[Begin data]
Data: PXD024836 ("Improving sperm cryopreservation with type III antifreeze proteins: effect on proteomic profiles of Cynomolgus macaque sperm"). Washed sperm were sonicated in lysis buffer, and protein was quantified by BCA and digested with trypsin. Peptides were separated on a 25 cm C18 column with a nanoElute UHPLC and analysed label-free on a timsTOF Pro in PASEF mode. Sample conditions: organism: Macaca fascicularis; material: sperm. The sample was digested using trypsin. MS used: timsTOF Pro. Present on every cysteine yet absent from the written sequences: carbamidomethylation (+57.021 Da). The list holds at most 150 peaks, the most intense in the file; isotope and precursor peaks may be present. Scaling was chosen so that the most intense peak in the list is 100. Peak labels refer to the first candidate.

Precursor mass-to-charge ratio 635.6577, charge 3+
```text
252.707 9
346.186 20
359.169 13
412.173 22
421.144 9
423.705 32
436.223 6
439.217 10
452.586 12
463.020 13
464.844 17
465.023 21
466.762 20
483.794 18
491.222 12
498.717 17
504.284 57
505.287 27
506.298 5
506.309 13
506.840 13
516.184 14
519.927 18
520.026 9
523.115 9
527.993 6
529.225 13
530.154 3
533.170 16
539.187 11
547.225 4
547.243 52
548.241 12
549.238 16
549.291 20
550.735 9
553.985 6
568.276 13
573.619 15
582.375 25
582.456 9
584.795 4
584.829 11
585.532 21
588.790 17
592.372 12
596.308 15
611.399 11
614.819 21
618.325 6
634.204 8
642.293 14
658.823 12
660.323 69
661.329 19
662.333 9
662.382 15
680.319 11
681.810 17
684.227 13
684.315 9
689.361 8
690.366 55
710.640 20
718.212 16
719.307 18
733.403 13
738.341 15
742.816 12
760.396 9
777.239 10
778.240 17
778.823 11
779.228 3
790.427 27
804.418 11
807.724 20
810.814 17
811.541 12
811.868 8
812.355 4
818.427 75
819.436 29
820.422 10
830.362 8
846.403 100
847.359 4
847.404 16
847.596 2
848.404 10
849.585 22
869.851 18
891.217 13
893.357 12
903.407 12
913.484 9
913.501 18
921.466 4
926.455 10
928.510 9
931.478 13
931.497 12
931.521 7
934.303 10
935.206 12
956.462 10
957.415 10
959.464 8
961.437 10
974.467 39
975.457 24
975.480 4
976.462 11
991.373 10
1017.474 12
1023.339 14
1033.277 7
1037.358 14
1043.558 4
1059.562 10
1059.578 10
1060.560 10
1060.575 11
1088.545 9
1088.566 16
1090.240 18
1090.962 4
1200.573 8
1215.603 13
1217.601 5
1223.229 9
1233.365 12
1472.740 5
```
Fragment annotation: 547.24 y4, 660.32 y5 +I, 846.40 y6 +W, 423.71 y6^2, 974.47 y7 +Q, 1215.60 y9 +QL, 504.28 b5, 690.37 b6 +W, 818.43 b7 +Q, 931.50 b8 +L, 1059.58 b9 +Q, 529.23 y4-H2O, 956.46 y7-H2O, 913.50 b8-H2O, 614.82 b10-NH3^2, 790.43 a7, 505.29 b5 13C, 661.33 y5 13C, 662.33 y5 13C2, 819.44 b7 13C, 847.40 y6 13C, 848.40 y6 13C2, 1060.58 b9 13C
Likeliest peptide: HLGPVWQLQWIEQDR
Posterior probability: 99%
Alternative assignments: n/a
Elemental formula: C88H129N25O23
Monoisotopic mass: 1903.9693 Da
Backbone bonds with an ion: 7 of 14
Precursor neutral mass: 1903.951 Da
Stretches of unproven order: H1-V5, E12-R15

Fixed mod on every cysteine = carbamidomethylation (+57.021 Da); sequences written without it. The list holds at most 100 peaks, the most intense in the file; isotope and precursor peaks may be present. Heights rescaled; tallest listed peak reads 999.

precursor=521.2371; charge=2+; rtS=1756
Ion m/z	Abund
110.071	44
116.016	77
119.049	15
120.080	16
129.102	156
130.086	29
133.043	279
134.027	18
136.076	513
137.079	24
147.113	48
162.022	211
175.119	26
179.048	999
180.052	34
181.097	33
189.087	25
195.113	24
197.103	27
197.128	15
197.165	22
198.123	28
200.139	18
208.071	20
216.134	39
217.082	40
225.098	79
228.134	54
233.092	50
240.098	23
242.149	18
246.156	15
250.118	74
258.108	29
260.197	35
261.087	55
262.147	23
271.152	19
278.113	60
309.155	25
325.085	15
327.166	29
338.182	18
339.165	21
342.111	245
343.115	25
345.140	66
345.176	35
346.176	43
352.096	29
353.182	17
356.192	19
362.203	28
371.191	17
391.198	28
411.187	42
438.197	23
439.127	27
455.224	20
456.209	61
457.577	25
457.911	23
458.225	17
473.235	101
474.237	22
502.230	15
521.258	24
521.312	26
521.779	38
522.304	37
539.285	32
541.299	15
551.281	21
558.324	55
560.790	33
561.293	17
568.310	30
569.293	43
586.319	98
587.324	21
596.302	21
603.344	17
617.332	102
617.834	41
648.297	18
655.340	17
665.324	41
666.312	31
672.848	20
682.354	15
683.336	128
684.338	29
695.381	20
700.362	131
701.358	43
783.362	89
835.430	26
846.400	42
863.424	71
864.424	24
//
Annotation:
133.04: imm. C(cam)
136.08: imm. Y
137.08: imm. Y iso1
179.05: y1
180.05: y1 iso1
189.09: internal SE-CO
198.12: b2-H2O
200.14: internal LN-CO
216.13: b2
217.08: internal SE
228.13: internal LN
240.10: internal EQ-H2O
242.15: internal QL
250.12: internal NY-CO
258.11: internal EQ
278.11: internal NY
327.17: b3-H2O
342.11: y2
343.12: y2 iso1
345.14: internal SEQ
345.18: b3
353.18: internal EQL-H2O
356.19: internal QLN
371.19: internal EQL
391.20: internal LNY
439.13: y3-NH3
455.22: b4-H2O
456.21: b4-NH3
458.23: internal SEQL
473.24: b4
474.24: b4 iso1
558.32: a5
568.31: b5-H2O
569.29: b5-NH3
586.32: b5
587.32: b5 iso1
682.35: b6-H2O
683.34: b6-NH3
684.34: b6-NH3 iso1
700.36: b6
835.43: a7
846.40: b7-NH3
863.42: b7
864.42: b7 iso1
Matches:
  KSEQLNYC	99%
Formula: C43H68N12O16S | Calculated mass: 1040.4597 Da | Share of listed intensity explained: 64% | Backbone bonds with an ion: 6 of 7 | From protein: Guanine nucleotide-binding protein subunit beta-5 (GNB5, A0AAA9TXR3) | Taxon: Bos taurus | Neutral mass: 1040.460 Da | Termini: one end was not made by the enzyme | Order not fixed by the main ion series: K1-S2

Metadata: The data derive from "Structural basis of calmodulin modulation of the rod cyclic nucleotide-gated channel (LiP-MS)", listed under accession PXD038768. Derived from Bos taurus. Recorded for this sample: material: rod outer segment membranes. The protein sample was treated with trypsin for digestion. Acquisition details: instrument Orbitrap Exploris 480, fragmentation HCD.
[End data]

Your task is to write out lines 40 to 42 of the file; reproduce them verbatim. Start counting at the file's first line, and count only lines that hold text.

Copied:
553.985 6
568.276 13
573.619 15